In this scenario, there are no servers to manage. They scale automatically on a per request basis and virtually eliminate the need to write plumbing-style code. It’s easy to get started by taking a look at current business and data processing logic and redefining it as Lambda functions. You can then use the AWS Serverless Application Model, or SAM, to define when and how these functions should be invoked - for example, via an API call, on a schedule, in response to an event. It may take some time to adjust to this architecture initially, but long term, it allows your team to quickly build highly scalable applications with significantly less overhead. 

Docker Containers

The second team is a startup already working with Docker containers. It might also have a workload which does not fit within the constraints of a Lambda function, such as a single job which is highly compute intensive or requiring longer than 15 minutes to execute. It also may need to span across the cloud and another environment, such as a genomics lab or a factory floor. If your team aligns with this one, AWS provides either Amazon Elastic Container Service (Amazon ECS) or the Amazon Elastic Kubernetes Service (Amazon EKS). If you are building your workload entirely within AWS and prefer the familiarity of EC2-like constructs such as security groups and IAM Roles, then ECS will work well for you. If you already have existing skills and preference towards Kubernetes, then EKS will be the right choice.

In either case, run your underlying fleet on AWS Fargate, which allows AWS to fully manage the provisioning and scaling of the virtual machines upon which your containers will run. This means the only thing you need to worry about is defining the CPU and RAM needs of your various tasks and services, not if you have enough underlying compute to run them all.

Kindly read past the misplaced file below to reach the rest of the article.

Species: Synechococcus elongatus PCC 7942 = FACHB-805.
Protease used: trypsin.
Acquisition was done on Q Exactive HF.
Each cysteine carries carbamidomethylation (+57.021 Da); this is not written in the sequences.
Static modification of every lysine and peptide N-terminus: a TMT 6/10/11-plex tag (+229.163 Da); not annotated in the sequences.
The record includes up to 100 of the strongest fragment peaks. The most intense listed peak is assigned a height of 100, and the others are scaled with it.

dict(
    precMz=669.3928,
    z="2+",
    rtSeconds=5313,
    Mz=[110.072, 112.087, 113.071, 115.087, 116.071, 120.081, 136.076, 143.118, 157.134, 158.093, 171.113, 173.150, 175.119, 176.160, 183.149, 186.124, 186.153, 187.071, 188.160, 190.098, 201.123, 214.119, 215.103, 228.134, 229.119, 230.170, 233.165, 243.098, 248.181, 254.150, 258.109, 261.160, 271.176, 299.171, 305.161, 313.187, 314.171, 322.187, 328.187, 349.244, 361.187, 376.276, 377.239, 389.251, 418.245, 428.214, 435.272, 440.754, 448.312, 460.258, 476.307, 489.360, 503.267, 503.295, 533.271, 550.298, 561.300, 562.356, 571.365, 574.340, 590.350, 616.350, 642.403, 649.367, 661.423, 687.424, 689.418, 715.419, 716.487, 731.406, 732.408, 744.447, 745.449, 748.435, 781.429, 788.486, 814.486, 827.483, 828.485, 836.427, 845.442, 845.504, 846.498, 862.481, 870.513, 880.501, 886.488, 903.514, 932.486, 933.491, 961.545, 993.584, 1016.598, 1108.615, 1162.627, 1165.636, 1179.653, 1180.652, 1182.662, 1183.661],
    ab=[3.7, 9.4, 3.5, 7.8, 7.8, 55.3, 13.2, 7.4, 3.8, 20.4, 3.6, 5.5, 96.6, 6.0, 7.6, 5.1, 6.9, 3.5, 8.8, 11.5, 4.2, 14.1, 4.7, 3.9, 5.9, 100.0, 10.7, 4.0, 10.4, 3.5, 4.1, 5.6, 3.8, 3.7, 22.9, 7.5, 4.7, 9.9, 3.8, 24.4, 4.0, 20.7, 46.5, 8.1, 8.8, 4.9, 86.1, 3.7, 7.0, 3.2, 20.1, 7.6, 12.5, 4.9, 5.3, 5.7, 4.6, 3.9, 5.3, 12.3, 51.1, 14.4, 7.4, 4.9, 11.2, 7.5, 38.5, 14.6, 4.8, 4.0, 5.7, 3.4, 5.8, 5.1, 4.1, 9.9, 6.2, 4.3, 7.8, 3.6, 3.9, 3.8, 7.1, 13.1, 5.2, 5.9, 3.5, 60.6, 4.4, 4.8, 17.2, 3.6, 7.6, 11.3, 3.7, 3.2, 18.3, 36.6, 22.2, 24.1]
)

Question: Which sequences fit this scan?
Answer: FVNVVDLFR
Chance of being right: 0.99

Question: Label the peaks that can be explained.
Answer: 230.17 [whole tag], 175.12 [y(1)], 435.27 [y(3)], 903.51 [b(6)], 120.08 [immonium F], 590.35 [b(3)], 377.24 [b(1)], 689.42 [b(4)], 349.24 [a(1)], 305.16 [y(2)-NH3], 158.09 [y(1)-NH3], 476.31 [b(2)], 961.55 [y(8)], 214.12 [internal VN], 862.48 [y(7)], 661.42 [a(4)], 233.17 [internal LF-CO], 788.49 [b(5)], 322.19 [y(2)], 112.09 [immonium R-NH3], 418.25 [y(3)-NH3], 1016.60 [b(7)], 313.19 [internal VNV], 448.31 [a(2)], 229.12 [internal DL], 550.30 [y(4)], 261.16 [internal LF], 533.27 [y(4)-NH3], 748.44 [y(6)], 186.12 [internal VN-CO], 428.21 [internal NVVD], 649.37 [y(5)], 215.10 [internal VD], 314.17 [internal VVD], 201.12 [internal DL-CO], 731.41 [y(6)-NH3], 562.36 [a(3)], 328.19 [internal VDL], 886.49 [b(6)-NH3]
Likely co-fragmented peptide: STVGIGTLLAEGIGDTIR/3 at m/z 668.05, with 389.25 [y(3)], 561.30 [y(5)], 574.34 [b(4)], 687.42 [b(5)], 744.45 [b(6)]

Monolith Application

The final team is one with an existing monolithic web application looking for the simplest way to deploy on AWS. It might be using a web framework such as Ruby on Rails, Python Django, or PHP Laravel. The team is also familiar with common web server technologies like Apache Tomcat, IIS, or nginx, and more comfortable having full access to the underlying infrastructure for operations like diagnostics and tuning. If your team falls into this category, you will get a lot of benefit out of AWS Elastic Beanstalk, which accelerates standing up a web application on EC2 by helping with deployment and provisioning resources such as load balancing, auto scaling, and health monitoring while still allowing it to retain control over the infrastructure.


This doesn’t mean that you have to sacrifice one option for another. In fact, as your team grows, we find a high percentage use both containers and functions to build successful workloads. We recommend you evaluate this decision for each workload.


Ultimately, startups on AWS are successful leveraging any one of these three approaches. The key is to align your approach to the specific strengths of your team. You can continue using the technologies with which you’re familiar and accelerate their deployment and management using the corresponding AWS services. No matter which approach you take, you can rest easy knowing that whether your architecture remains the same or continues to evolve, the underlying AWS services will always meet the scaling needs of your business.

Have fun, and build on!